July 24, 2014

Astro Event of the Week: The Heliacal Rising of Sirius.

Sirius Rising as seen from Astroguyz HQ on August 1st, at Lat. 28 North...Radio Telescopes pending! (Created in Starry night).

Sirius Rising as seen from Astroguyz HQ on August 1st, at Lat. 28 North...Radio Telescopes pending! (Created in Starry night).

 

   August is traditionally a real roaster for the northern hemisphere. This month usually sees the onset of what’s known as the Dog Days of summer… but did you know that this term has an actual astronomical tie-in? We’re talking about the dawn appearance of the Dog Star, Sirius.  The ancient Egyptians knew this star as the dog-headed god Anubis, and the first sightings of Sirius preceded that most important of calendar dates in their world; the flooding of the life-giving Nile. This generally occurred around the July time frame, as upper to lower Egypt spans between latitude 25°-30° degrees north. Our friend, the Precession of the Equinoxes has also played a role, moving this astronomical event firmly up into August in modern times. Recently, reader and calculator of all things astronomical Ed Kotapish sent us a ephemeris of dates for this simultaneous heliacal rising (see below) of the Sirius by longitude;

Latitude

HR Date

50

8/21/2010

49

8/20/2010

48

8/19/2010

47

8/18/2010

46

8/17/2010

45

8/16/2010

44

8/15/2010

43

8/14/2010

42

8/13/2010

41

8/12/2010

40

8/11/2010

39

8/10/2010

38

8/9/2010

37

8/8/2010

36

8/7/2010

35

8/6/2010

34

8/5/2010

33

8/4/2010

32

8/3/2010

31

8/2/2010

30

8/2/2010

29

8/1/2010

 

This covers most heavily populated blog reading northerly latitudes… if you are reading this from the Honduran jungle, drop us a line and we’ll be happy to handcraft a table, just for you. An interesting effect to note is that Sirius may appear a tiny bit before the date above because of atmospheric refraction; it may appear later, however, because of ground clutter. Elevation or an eastward facing horizon out to sea or over a large lake may help in this astronomical endeavor. This is a fun, and above all, naked eye challenge, although a good pair of binoculars might help sweeping the horizon…or do you want to keep the challenge pre-optical, just like the Egyptians?  Be sure to give this ancient astronomical sighting a try; now’s a good time to set those Sothic calendars!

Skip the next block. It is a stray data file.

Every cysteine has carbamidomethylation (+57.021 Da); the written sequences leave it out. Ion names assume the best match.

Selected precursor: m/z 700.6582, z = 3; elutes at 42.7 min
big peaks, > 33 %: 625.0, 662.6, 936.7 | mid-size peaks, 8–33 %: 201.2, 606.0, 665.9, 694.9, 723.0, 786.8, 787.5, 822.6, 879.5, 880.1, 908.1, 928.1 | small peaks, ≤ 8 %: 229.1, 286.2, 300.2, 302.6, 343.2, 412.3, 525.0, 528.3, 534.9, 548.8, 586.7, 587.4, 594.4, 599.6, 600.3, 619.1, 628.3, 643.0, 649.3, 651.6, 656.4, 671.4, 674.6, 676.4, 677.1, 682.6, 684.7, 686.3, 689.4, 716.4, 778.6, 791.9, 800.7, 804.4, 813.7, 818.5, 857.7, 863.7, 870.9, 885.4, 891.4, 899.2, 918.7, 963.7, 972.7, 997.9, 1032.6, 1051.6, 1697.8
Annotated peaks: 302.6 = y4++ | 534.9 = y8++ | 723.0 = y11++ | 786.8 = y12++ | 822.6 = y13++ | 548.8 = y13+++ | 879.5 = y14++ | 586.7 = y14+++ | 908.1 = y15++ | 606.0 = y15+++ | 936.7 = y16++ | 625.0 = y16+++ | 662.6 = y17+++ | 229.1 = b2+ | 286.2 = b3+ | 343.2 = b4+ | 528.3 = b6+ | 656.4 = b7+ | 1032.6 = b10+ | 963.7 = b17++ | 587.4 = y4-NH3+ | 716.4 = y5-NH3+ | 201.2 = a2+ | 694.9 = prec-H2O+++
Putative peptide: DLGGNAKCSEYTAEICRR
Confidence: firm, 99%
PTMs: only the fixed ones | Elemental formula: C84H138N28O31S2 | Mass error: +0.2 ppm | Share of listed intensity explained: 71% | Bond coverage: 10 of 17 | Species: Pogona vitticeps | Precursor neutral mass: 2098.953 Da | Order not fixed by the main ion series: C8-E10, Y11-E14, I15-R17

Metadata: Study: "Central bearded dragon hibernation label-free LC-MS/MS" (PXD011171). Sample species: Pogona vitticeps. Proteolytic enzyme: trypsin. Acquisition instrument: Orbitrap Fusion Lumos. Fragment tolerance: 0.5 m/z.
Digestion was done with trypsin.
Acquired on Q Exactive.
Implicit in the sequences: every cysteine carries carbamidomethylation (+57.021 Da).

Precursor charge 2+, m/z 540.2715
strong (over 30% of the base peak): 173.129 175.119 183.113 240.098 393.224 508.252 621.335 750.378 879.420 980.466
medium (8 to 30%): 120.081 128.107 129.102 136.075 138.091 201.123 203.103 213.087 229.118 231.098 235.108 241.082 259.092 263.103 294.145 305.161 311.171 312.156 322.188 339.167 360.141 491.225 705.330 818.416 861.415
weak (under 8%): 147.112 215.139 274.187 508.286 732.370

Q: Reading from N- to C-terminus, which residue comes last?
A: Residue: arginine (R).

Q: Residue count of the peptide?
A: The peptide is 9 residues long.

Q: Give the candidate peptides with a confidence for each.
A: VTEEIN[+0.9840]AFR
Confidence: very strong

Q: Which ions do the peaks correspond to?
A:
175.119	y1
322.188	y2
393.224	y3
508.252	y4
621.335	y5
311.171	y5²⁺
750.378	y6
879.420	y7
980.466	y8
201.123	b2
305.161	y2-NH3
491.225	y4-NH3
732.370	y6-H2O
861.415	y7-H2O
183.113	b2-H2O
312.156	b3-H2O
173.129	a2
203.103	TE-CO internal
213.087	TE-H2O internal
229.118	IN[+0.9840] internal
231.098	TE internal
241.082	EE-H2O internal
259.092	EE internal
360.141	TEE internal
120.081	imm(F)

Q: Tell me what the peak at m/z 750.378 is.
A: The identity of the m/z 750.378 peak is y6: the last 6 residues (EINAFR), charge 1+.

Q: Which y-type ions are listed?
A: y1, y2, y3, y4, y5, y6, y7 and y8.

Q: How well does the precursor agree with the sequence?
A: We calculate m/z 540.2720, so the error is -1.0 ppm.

This weeks’ astro-term is Heliacal Rising.This is simply the date that an astronomical object rises simultaneously with the Sun from a given vantage point on the Earth’s surface. This varies dramatically with latitude, and the brighter the object, the more likely you are to spot it during heliacal rising. Fixed stars gain about one degree per day on the Sun relative to its solar longitude along the ecliptic, which traces out the plane of the Earth’s orbit about the Sun. Heliacal risings were a good way for ancient societies to pin down the start date of a solar calendar, and Sirius was the brightest star with which to do it.

Comments

  1. brobof says:

    “The ancient Egyptians knew this star as the dog-headed god Anubis”
    Plain wrong.
    Sirius was associated wit the Goddess Sopdet Sothis (Gr) and also latterly as Isis. Sopdet & Sah equated to Isis and Osiris. The linkage, such as it is, between Sopdet and Anubis is tenuous and Greek!
    http://en.wikipedia.org/wiki/Sopdet
    http://www.thekeep.org/~kunoichi/kunoichi/themestream/sopdet.html

  2. Jeff Nisbet says:

    Is there an online source that would tell me the date of the heliacal rising of Sirius at various locations around the world on any date in the last few hundred years?

    Many Thanks,

    Jeff

  3. David Dickinson says:

    I’ve never seen a dedicated online resource for calculating helical risings of Sirius versus latitude, but the original resource for this is J. Meeus’ book Mathematical Morsels… perhaps this signifies an online resource awaiting construction.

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  1. [...] This post was mentioned on Twitter by tavianne, David Dickinson. David Dickinson said: http://bit.ly/9GiKTO Astro Event of the Week:The Helical Rising of Sirius. A chance to duplicate an annual historical sighting. [...]

  2. [...] Astro Event of the Week: The Helical Rising of Sirius. : Astro Guyz [...]

  3. [...] of dog days, at least in the Northern Hemisphere, are those 30 to 40 days surrounding the heliacal rising of Sirius, the Dog [...]

  4. [...] week of August to try that feat that the Ancient Egyptians depended on, with a sighting of the dawn heliacal rising of the bright star, Sirius. The first sighting of Sirius in the dawn sky marked an all-important [...]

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